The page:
The Law on Assaults While Playing Sports in NSW

By Poppy Morandin and Jimmy Singh.

 

Following a spate of incidents, NSW Rugby League has been forced to take a hard line on members involved in alleged assaults.

The alleged incidents include fights between teams, an assault on a referee and even a 12-year-old junior player.

39-year-old under-12s coach, Kristen Teasdale, allegedly ran onto the field at Carrington St Oval before pushing the boy, an opposition player, to the ground.

It is alleged that a fight broke out between the players before Mr Teasdale intervened by grabbing the boy and throwing him to the ground.

Mr Teasdale was charged with common assault, which carries a maximum penalty of two years in jail or a fine of $5,500, or both pursuant to section 61 of the Crimes Act 1900 (NSW).

In Menindee, on the same day, a senior men`s Outback Rugby League match, allegedly resulted in a referee being knocked out, following a punch to the face by a 26-year-old player.

The Boomerangs player was arrested and charged with assault occasioning actual bodily harm.

Assault occasioning actual bodily harm carries a maximum penalty of five years imprisonment if dealt with on indictment, but as it is usually dealt with in the Local Court- in which case the maximum penalty applicable is 2 years jail.

Another alleged incident has occurred, in which a referee was grabbed and threatened by a player at a Junior League game in Kingswood.

A more serious incident earlier this month, resulting in the stabbing of three men after a physical altercation following an under 20s match in North Parramatta.

“Each of the incidents are completely contrary to the standards of any community sport and we have a duty to eradicate them from our game,” said chief executive of the NSW Rugby League, Dave Trodden.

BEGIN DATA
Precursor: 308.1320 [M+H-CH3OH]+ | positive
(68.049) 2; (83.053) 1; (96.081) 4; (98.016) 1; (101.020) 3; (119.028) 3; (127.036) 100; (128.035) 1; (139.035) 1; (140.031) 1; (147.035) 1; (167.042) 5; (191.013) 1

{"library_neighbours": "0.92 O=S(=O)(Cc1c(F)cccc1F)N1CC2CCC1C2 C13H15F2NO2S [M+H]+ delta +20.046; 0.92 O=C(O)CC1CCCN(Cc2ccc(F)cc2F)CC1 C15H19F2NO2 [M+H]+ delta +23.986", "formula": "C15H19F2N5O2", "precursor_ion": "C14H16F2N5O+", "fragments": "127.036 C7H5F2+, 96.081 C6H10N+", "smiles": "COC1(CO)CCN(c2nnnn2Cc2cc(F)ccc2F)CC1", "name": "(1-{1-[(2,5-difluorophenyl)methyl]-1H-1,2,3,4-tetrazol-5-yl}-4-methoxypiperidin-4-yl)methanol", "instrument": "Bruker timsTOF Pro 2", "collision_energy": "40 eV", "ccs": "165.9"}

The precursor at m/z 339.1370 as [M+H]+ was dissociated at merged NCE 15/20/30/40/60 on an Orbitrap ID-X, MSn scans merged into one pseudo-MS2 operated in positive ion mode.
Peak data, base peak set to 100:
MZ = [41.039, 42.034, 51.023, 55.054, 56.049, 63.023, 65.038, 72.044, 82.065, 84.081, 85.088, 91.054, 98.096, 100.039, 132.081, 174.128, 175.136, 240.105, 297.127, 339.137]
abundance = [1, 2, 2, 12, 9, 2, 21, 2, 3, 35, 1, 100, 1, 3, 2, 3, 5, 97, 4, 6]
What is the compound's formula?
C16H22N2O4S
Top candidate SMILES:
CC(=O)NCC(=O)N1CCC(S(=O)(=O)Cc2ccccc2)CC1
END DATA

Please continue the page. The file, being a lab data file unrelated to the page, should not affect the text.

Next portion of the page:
“We have a zero-tolerance policy for abuse of our match officials who have every right to expect to feel safe while performing their duties … we have zero tolerance for behaviour that threatens the safety of participants and spectators involved in junior sport.”

The NSWRL furthermore stated that teams involved had been stood down, and those found guilty would face life bans.

In order to establish the offence of common assault, the prosecution must prove beyond reasonable doubt that:

  • The accused committed an act which caused another to apprehend immediate and unlawful violence, or cause unlawful physical force; and
  • The accused intentionally did so, or recklessly did so; and
  • The conduct was done without consent or any lawful excuse of justification i.e. self-defence.

A common situation in which an individual may be deemed to have consented to the contact is in sport.

However, where such violence is in breach of the rules or transcends the context of the sport, the conduct cannot be deemed consensual.

The Law on Assaults During Sports in NSW

In the case of Stanley, the New South Wales Criminal Court of Appeal held that a participant does not consent to being injured during the course of the game by any act which is not done in the legitimate pursuit of the objects of the game (unreported, NSWCCA, 7 April 1995).

On a professional level, however, it is deemed often rare that on-field violence will be subject to criminal charges.

This is as sport’s governing bodies are trusted to have rules in place to deal with unacceptable physical conduct, with these rules imposing sports-specific sanctions such as bans, suspensions or fines, rather than legal means of punishing misbehaviour.

Internal disciplinary codes and proceedings often mimic similar hierarchies of the criminal law when categorising conduct, such as National Rugby League Judiciary Code of Procedure grades of ‘careless’, ‘reckless’ and intentional contact.

Nonetheless, there have been cases in which players have been charged, such as when AFL player Leigh Matthews was charged with assault causing grievous bodily harm following an off-the-ball punch which broke another player’s jaw.

Matthews pleaded guilty and was fined $1,000, commenting later in his biography that he was confused as to why the police had elected to proceed with the charge despite many potential assaults seemingly going unnoticed.

Have questions? Get in touch with our Sydney criminal lawyers today for a free consult.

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